Unravelling the Higgs boson

a.k.a., the “god” particle!

by Atyab Calloo

  Atyab Calloo is a PhD candidate at Polytechnique School of Montreal in Nuclear Engineering

Atyab Calloo is a PhD candidate at Polytechnique School of Montreal in Nuclear Engineering

So, let me just get something out of the way here, the “god” particle has nothing to do with god - or theology of any kind. The physicist who named it such wanted to use “goddamn” but his publishers would not have that; so he suggested “god” instead. But what he wanted to convey was the importance of this particle in physics and just how difficult it would be to demonstrate its existence.

What is it?

Now, let us talk about what it is. It is an elementary particle that is the manifestation of something called a Higgs field. To cut a very long story short — or in this case, a long theory that is beyond most people in this world, a Higgs field is why the particles in your body, the screen you’re reading this on, or anything in the Universe really, have mass.

Little bit of history

Finding this particle wasn’t easy. It was theorised in 1964 in three famous scientific articles by six authors, amongst which were Peter Higgs (after whom the particle is named) and Francois Englert who were awarded the Nobel Prize in Physics in 2013. These papers led to a 50-year-long search for the Higgs boson. However, back then, the technology to discover this particle was simply not there.

 Figure 1 : Size of the LHC

Figure 1 : Size of the LHC

Small physics lesson

I promise this is the only equation I will write: 

Everyone knows this equation, right? This is Einstein’s equation saying that mass is equivalent to energy, and vice versa. The world around us is made up of atoms which are made up of protons, neutrons and electrons. They are stable particles, because they don’t ‘disappear’ after a small amount of time. The problem with other particles (like the Higgs boson) is that they are around for a very very very short time, which make them highly unlikely to be lying around in our back gardens. Sadly enough.

So what do we do then? I.e., how was it discovered?

We take the particles we do have and we smash them into each other! Because of the mass-energy relation, by smashing them, we can convert these particles to energy and this energy then decays to different particles of different masses (compared to the particles we started with). Simple concept but extremely hard in practice. Indeed, a huge particle accelerator/collider, with detectors and experiments along it, had to be built (see Figure 1 and 2), which was an enormous feat of engineering. This is the famous LHC (Large Hadron Collider) underground in Geneva, Switzerland.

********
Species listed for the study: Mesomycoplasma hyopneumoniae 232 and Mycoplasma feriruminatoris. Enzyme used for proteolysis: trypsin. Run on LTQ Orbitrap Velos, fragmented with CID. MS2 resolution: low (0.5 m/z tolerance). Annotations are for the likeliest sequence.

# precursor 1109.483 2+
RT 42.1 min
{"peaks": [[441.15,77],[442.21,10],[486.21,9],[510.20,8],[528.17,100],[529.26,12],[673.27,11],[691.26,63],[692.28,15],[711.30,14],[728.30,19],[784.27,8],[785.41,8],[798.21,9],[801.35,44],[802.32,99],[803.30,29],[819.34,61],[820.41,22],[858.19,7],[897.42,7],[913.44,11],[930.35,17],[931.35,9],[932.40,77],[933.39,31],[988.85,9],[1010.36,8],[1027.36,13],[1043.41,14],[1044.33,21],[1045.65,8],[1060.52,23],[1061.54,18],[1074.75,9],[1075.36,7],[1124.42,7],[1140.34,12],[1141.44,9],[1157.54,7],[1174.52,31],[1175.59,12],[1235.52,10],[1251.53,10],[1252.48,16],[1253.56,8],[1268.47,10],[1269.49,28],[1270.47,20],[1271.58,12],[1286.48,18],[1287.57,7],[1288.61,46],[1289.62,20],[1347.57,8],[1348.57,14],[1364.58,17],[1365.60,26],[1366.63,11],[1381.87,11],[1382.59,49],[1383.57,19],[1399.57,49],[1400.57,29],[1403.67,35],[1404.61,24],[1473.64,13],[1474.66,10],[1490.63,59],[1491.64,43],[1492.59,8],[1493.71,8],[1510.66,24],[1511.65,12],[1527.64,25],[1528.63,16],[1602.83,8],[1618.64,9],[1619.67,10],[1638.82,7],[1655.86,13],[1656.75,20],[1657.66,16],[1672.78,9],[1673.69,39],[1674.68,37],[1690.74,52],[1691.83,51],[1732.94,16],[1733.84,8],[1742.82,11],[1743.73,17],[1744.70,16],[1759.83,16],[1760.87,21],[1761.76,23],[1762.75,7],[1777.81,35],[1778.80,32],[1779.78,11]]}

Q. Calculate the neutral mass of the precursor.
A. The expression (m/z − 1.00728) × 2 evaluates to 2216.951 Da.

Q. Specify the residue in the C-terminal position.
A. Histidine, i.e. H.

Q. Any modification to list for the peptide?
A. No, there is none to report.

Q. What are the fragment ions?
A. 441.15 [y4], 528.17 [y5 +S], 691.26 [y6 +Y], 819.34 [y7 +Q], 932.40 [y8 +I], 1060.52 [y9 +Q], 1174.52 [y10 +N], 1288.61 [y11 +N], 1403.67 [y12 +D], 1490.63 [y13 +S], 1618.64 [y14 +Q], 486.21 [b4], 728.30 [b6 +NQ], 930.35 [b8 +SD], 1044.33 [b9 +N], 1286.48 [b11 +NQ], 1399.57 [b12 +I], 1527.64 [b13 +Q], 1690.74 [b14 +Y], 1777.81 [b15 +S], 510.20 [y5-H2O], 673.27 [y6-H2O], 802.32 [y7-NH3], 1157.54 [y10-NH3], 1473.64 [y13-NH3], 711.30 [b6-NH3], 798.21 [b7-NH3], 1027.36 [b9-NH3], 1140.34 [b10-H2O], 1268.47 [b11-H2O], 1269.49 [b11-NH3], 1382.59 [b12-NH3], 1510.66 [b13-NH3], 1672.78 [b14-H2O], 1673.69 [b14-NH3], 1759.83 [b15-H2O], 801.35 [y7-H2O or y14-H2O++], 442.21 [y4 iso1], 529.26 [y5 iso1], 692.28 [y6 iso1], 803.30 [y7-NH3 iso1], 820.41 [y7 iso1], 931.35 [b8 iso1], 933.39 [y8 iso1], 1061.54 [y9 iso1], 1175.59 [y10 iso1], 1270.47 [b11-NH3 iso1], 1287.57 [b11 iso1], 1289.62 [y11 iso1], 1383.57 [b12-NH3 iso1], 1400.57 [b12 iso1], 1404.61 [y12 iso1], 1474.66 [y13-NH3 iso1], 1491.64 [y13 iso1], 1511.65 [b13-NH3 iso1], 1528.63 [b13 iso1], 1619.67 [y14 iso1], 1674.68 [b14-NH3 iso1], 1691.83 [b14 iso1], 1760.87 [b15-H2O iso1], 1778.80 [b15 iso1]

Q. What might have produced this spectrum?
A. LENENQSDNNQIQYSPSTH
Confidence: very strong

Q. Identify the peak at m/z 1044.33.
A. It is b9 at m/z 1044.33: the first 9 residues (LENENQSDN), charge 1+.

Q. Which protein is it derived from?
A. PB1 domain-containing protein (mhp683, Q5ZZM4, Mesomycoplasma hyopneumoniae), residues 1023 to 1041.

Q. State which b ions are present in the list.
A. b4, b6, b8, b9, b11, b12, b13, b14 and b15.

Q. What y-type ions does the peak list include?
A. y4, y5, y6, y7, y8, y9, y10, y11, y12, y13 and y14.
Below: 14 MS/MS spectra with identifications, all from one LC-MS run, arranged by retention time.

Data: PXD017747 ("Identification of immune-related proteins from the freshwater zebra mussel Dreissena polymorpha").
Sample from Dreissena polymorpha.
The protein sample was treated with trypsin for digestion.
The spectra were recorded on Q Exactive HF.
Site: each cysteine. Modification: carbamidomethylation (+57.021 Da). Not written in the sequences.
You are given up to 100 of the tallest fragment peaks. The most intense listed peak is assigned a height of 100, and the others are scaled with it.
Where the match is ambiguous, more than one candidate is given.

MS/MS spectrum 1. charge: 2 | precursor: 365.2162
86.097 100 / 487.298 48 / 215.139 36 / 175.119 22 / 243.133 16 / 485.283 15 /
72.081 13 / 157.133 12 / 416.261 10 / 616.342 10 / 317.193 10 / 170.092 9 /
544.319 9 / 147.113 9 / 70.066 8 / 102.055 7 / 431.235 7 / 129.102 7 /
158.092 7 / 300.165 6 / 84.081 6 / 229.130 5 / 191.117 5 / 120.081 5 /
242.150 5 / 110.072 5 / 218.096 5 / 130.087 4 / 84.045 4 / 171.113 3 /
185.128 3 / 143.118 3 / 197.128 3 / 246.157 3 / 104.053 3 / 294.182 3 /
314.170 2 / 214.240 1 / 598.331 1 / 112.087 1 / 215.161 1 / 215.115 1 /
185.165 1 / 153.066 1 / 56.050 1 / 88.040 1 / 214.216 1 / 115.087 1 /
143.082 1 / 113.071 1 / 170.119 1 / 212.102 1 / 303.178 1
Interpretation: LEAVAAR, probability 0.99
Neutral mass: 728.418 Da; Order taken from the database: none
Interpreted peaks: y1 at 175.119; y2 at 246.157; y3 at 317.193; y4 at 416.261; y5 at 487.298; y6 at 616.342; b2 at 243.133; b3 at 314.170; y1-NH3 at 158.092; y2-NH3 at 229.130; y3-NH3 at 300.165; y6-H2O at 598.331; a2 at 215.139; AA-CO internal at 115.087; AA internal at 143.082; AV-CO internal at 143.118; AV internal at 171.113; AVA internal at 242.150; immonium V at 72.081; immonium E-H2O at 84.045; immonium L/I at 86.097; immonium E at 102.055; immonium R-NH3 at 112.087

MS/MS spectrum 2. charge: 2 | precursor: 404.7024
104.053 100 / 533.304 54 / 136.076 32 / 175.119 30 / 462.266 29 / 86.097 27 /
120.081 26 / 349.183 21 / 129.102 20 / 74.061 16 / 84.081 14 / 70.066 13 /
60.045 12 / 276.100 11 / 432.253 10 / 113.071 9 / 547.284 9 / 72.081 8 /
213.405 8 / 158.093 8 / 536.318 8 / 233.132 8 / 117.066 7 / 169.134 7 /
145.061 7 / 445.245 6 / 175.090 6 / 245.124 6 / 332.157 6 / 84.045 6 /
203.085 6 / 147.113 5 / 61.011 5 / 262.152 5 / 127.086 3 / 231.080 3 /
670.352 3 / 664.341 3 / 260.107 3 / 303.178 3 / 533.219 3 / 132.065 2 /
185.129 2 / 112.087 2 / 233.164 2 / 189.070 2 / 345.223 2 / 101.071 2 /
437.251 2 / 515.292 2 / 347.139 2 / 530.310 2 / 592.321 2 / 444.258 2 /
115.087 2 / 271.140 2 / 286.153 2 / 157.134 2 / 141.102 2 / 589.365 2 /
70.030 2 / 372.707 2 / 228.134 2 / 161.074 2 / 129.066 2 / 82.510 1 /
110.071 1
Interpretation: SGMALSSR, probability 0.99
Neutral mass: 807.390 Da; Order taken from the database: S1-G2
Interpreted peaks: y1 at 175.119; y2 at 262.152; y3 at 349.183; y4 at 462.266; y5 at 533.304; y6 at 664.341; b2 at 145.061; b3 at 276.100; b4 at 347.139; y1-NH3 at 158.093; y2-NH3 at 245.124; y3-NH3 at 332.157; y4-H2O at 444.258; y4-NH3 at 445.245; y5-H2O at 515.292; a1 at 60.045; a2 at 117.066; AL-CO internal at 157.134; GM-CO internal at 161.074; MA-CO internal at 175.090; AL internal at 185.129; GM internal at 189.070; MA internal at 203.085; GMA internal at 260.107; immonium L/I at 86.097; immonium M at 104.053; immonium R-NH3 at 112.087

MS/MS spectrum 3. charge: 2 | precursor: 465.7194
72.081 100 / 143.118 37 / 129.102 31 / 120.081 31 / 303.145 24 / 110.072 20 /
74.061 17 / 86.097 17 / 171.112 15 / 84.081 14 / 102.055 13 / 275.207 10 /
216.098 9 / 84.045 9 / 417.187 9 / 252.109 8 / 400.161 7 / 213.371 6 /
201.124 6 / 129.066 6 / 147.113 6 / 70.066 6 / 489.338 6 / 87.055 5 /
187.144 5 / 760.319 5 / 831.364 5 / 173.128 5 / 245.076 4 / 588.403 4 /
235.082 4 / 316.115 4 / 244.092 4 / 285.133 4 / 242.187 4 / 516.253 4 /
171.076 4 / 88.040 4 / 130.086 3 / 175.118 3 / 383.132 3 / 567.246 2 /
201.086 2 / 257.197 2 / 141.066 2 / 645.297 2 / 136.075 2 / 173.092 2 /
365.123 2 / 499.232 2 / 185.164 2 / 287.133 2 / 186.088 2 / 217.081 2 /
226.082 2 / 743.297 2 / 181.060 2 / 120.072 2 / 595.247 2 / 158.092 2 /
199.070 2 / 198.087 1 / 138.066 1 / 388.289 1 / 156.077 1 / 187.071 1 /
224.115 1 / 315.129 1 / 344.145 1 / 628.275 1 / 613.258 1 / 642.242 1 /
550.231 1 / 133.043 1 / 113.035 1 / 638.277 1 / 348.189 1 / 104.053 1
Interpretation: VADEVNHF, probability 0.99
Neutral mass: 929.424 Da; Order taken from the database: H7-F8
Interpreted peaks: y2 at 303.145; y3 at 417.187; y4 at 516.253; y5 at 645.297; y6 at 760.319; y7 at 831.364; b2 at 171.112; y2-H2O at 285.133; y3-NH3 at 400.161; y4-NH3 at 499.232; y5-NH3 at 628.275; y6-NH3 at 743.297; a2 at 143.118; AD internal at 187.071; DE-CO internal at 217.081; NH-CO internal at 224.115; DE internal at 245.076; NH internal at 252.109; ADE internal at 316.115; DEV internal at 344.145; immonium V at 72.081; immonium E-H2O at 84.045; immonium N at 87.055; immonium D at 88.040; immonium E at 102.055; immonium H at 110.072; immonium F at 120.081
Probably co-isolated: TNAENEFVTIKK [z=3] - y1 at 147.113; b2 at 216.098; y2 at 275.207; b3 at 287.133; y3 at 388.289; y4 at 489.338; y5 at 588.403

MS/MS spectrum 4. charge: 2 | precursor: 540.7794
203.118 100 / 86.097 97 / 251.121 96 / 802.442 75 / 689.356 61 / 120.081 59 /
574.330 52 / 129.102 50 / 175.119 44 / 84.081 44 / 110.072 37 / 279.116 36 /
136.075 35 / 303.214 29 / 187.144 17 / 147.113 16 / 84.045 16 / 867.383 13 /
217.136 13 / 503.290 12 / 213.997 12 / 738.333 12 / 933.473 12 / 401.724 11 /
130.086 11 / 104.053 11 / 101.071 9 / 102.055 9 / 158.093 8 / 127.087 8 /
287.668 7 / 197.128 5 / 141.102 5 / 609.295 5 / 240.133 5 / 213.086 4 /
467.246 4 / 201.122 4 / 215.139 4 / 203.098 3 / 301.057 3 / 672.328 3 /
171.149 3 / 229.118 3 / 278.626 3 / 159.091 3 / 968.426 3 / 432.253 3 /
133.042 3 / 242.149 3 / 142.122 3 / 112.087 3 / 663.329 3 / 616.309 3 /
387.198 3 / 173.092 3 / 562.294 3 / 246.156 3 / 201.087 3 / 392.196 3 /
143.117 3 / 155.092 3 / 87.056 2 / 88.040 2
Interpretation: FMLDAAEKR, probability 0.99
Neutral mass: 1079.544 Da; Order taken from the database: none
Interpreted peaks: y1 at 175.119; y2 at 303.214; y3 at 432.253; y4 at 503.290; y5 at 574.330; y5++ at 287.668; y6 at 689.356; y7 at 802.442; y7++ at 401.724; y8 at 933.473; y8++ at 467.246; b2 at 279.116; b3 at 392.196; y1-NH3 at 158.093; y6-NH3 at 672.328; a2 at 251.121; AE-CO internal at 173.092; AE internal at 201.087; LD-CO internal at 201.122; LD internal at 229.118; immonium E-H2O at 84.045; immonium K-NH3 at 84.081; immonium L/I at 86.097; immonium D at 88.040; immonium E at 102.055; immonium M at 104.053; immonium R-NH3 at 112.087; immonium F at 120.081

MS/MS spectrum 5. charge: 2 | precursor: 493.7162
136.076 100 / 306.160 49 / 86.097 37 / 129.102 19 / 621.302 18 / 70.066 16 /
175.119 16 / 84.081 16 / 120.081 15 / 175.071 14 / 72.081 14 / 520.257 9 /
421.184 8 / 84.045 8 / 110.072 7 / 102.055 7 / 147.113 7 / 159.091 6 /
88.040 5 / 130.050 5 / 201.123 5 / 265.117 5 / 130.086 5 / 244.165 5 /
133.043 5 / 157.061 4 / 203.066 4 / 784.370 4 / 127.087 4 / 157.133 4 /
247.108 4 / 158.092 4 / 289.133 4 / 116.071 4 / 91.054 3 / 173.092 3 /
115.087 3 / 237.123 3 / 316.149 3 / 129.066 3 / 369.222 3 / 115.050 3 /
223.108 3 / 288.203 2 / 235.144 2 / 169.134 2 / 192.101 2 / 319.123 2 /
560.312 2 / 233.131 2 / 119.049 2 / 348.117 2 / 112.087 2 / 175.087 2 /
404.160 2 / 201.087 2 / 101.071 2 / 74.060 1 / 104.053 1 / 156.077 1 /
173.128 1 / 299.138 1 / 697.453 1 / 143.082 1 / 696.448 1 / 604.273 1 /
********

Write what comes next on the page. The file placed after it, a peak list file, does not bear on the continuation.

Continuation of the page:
Quick LHC facts, showing its complexity

• It tooks TEN years to build, in collaboration with over 10 000 scientists!

• When the particles collide, the temperatures can reach 100 000 times that of the surface of the Sun…

• …while the magnets used in the LHC have to be cooled to temperatures colder than deep space!

• The particles are accelerated to speeds close to 99.9999990 the speed of light.

• A whopping 170 computing centres in 36 countries are needed to analyse all the data generated annually.

Yay! They found it!

In July 2012, after sifting through, processing and analysing tens of petabytes (1 000 000 gigabytes) of data, the researchers at the LHC (more specifically the ATLAS experiment), announced preliminary results showing evidence of the existence Higgs boson. These preliminary results have since been confirmed, with more experiments. Finding proof of the existence of the Higgs boson is a huge step in understanding the fundamental nature of our Universe. 


  Figure 2 : A section of the LHC

Figure 2 : A section of the LHC

  Figure 3 : ATLAS experiment showing the massive amount of detectors and the engineering

Figure 3 : ATLAS experiment showing the massive amount of detectors and the engineering

And hopefully, this nerdy science joke from Neil deGrasse Tyson now makes sense to you if it didn’t already before [2]:

“A Higgs boson walks into a church, and the priest says, 'I'm sorry we don't allow Higgs bosons to come to churches.' And the Higgs replies, 'But without me you can't have mass!”